Annual Meeting Reports

Gaining and Measuring Article Attention

Dr Sarah Wright
American Veterinary Medical Association

Dr Sarah Wright

Michelle Herbert
Digital Science

Tom Hinds
University of California, Davis – School of Veterinary Medicine

Dr Kat Sutherland
Ontario Veterinary College, University of Guelph

Denise Kuo
Origin Editorial 

Dr Sarah Wright set the stage by emphasizing the importance—even power—of social media in scholarly communication and then introduced each speaker in turn. Offering different perspectives through the lens of an author, an editor, and an institution, Dr Wright, Tom Hinds, and Dr Kat Sutherland discussed strategies and experiences they each encountered while working to attract article attention. Focusing on the measurement of article attention, Michelle Herbert described how Digital Science’s Altmetric badge and tools support all participants seeking to measure article attention.

Researcher Dr Kat Sutherland shared her experience as a member of an author group that intentionally laid out a strategy to share and amplify their work using LinkedIn (Figure 1). 

<b>Figure 1.</b>
Figure 1.

Dr Sutherland’s group communicates their work on LinkedIn using 3 different structured formats depending on the content type to maximize consistency. The research team typically releases a single post per week and always hyperlinks to the content that is hosted on their team website. The team is also careful to include just 1 asset (e.g., 1 article or resource) in each post, and they do NOT repost their own content. Since each piece of content will only be shared through 1 post, the team makes sure to tag all relevant contributors including collaborators, author institutions, and funders.

Varied content takes the form of research, speaker highlights, team member highlights, and resources such as a podcast or webinar. Since the team does not repeat posts, to enhance audience engagement, they create infographics that are centered around key research findings and relevant resources. Each infographic is unique and posted once but may include findings and resources that were previously shared through a different type of post.

As an Associate Editor for the Journal of the American Veterinary Medical Association (JAVMA) and the American Journal of Veterinary Research (AJVR), Dr Sarah Wright strives to inspire author loyalty through the journals’ social media strategy. Similarly to the author’s perspective presented by Dr Sutherland, structured post formats are important, but for JAVMA and AJVR, the selection of format is determined by the intended audience and social media platform, which may be Facebook, X, Instagram, LinkedIn, or a podcast. Also, it is common to repeat content across platforms, but each post is tailored in structure and message based on the platform’s audience (Figure 2). 

<b>Figure 2.</b>
Figure 2.

At the University of California, Davis – School of Veterinary Medicine, Tom Hinds and team work to create an atmosphere at the institution that encourages researchers to engage in media promotion, both through news outlets and social media platforms. This is accomplished by 1) members of the leadership team setting an example by personally engaging in media activities, 2) providing media training to researchers, and 3) regularly celebrating results of media engagement. In addition to encouraging researchers to engage with media, the team works to cultivate relationships with many different media outlets with a goal of drawing attention not only to recent studies conducted by researchers at UC Davis – School of Veterinary Medicine, but also other content from the school. The team receives monthly reports that detail the attention received by the studies through various outlets, including social media, but the amount of information can be overwhelming and difficult to digest as they seek to measure the impact of the team’s hard work (Figure 3).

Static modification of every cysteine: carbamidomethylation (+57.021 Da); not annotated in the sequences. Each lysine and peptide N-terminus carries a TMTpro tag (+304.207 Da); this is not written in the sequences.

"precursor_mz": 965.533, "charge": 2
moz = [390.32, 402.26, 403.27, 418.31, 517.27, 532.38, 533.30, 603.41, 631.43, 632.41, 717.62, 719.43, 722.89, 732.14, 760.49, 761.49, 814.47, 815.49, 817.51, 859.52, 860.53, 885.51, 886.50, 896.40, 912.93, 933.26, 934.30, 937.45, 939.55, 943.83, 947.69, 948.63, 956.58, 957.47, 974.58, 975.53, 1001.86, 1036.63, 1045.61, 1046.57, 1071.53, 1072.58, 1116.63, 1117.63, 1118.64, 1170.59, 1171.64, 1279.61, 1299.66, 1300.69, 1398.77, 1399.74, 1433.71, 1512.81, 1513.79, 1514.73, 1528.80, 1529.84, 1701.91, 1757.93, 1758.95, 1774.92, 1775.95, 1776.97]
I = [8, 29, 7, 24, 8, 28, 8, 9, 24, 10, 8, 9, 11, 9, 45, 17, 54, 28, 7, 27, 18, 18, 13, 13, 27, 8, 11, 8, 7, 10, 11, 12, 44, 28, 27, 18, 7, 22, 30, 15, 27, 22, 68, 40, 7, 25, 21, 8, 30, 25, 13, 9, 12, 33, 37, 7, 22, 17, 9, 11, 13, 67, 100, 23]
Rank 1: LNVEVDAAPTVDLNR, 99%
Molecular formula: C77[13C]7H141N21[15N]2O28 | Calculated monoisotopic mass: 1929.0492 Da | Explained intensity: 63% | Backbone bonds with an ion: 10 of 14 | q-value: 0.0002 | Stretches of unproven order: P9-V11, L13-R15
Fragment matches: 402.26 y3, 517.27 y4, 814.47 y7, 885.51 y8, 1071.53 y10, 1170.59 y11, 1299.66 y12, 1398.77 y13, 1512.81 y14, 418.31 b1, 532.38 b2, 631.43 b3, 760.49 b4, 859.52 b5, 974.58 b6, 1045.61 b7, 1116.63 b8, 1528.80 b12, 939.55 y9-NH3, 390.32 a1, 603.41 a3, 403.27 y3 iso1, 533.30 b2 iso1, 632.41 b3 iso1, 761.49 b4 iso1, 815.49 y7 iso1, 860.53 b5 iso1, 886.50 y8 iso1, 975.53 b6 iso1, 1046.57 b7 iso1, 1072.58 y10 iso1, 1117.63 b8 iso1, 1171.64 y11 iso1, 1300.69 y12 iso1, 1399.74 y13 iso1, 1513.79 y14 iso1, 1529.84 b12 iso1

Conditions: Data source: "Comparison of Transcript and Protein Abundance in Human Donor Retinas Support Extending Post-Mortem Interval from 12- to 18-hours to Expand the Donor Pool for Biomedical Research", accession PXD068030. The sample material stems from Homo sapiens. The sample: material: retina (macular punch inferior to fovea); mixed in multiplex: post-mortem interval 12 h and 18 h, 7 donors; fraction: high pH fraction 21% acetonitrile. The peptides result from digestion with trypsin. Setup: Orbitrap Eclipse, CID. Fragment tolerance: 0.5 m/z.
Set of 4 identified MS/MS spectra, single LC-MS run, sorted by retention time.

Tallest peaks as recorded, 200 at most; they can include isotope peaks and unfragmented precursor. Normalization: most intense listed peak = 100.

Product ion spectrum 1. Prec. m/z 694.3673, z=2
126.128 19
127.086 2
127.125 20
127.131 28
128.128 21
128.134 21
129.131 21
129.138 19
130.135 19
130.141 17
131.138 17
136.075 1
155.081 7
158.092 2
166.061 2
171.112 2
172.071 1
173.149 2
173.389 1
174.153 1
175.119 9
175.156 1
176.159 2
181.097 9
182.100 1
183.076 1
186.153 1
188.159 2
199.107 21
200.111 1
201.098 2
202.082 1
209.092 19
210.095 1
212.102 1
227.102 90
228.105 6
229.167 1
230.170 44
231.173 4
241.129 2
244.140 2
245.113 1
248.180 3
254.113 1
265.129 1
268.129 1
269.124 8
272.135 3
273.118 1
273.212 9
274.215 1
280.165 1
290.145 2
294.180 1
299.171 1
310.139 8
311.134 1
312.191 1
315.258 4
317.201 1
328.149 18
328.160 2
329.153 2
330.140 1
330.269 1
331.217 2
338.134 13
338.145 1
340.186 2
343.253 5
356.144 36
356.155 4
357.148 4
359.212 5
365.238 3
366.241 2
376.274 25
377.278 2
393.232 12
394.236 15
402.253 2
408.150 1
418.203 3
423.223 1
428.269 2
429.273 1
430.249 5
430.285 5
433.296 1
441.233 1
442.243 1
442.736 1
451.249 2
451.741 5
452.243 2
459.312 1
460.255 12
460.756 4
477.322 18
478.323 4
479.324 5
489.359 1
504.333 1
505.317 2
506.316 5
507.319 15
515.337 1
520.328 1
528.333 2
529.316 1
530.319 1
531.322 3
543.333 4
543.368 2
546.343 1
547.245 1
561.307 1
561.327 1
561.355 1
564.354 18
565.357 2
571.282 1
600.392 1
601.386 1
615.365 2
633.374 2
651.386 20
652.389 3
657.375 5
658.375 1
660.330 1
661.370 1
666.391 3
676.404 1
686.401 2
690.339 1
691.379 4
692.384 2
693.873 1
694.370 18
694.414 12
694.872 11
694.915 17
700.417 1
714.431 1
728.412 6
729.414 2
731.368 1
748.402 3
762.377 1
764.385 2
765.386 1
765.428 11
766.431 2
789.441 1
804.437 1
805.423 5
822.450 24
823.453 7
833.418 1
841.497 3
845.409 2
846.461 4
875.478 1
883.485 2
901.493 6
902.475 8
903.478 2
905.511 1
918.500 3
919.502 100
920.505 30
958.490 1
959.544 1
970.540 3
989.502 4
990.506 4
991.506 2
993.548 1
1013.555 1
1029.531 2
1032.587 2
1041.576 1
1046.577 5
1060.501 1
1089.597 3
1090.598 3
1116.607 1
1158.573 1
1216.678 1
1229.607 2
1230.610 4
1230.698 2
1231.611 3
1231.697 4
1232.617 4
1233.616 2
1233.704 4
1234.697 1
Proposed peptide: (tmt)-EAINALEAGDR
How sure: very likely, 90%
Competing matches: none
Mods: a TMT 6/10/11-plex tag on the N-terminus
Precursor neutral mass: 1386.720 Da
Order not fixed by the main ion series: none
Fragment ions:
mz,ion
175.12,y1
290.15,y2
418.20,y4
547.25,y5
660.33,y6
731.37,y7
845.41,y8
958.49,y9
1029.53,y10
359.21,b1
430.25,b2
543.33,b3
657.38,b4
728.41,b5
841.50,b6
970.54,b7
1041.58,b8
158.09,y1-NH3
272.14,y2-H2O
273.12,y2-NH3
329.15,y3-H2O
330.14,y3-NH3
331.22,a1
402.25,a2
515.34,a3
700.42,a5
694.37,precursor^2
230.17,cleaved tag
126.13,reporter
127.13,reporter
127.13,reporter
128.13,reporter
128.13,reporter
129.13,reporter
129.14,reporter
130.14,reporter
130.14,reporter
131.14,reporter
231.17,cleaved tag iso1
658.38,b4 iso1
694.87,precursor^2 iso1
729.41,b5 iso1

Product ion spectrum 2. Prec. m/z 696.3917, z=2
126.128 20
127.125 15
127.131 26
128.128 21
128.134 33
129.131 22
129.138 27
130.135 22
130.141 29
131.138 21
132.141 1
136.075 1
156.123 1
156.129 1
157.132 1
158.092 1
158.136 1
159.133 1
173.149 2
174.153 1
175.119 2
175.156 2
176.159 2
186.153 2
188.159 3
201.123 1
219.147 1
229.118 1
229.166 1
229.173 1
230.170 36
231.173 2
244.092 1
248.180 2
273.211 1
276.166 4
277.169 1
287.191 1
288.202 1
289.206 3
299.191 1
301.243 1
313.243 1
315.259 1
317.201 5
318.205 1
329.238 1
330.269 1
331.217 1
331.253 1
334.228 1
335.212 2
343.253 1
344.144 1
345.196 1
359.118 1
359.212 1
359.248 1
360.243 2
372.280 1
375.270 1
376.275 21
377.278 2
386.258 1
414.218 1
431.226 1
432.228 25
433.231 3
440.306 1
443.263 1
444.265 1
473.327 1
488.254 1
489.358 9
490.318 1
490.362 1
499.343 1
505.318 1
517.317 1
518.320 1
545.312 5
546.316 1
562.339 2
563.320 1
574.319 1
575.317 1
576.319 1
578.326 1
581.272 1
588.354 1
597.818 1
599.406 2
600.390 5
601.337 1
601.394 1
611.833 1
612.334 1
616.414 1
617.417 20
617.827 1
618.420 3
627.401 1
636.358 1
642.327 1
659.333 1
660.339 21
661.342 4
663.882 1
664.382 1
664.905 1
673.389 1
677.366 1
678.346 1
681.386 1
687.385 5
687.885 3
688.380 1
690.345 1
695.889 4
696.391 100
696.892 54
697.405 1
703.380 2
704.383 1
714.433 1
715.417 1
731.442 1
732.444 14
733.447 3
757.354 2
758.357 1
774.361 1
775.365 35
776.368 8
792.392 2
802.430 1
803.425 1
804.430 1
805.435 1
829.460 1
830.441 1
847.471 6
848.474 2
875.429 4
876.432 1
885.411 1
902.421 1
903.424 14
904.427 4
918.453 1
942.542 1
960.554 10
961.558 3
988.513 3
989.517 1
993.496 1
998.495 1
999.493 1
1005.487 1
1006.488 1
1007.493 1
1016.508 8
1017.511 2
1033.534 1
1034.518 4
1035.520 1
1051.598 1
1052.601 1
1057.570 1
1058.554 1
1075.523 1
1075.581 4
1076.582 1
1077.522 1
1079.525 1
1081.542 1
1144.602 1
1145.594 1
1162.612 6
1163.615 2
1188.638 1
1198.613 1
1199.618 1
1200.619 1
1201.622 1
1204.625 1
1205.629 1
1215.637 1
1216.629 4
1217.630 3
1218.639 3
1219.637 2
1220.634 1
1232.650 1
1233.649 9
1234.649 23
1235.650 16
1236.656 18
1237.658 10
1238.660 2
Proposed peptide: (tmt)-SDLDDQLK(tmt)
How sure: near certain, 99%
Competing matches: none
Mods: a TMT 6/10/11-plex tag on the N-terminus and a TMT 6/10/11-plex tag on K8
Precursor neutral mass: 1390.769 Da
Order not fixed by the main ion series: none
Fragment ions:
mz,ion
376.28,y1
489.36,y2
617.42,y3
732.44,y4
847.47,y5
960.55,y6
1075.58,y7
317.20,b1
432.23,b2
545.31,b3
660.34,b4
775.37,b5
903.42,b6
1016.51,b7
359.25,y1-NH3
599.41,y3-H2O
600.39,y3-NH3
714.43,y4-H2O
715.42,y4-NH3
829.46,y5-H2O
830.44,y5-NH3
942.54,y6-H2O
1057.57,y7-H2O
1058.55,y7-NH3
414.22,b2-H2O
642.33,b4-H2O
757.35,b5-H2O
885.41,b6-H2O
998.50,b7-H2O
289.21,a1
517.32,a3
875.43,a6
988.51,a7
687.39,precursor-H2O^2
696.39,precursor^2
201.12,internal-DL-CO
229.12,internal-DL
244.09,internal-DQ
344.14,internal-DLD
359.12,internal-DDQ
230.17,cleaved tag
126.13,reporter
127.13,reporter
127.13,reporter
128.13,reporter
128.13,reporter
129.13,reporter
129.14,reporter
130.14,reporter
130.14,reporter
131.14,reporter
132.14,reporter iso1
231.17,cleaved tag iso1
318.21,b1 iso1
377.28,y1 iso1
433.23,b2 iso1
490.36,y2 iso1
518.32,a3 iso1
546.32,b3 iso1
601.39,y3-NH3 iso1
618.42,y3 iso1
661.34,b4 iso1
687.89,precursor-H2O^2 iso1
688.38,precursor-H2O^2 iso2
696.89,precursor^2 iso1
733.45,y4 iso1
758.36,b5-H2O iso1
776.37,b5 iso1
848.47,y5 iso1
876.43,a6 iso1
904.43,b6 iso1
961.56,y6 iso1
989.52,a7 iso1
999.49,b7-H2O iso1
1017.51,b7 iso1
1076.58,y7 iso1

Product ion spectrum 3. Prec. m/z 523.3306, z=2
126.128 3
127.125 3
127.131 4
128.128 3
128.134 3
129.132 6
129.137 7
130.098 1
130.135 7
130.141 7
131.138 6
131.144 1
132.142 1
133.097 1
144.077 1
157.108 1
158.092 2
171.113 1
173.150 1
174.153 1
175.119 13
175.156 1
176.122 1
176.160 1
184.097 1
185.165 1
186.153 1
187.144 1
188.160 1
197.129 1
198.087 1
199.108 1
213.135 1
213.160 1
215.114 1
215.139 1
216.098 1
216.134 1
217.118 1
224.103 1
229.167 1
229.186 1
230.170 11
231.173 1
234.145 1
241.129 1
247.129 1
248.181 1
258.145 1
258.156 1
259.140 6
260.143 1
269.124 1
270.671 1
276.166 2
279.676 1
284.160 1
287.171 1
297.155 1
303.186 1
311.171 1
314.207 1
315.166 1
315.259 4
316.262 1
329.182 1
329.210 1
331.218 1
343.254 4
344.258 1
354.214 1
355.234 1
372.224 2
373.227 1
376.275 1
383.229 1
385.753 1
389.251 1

<b>Figure 3.</b>
Figure 3.

The struggles that Hinds and team have encountered in understanding how attention is measured was a perfect lead-in to the final presentation in the session by Michelle Herbert from Digital Science. Herbert emphasized the importance of persistent identifiers such as a DOI or PubMed ID for the tools developed by Digital Science to produce an Altmetric badge. The inclusion of a persistent identifier as the URL hyperlink in social posts on X, Instagram, Facebook, etc., ensures the post is counted when the Altmetric badge is updated. While Herbert could not guarantee it will happen in 2024, her confirmation that Digital Science is interested in having a conversation with LinkedIn to include posts on that platform in the Altmetric badge and Explorer in the future was warmly received by everyone in the room. In the meantime, LinkedIn does provide their own metrics on the platform that can be utilized by anyone to measure the attention of their own account and activity on the platform.

As the session wrapped up, the entire panel agreed that social media can be effective for every organization and journal, but it is important to find out where the target audience is for your research group, department, university, or journal and then utilize the best platform or channel to reach that audience. One final piece of advice that the speaker panel endorsed was that each platform does a good job of recommending the best day and time to post content on the platform; following the advice of the algorithm will result in good engagement with the post. It really works!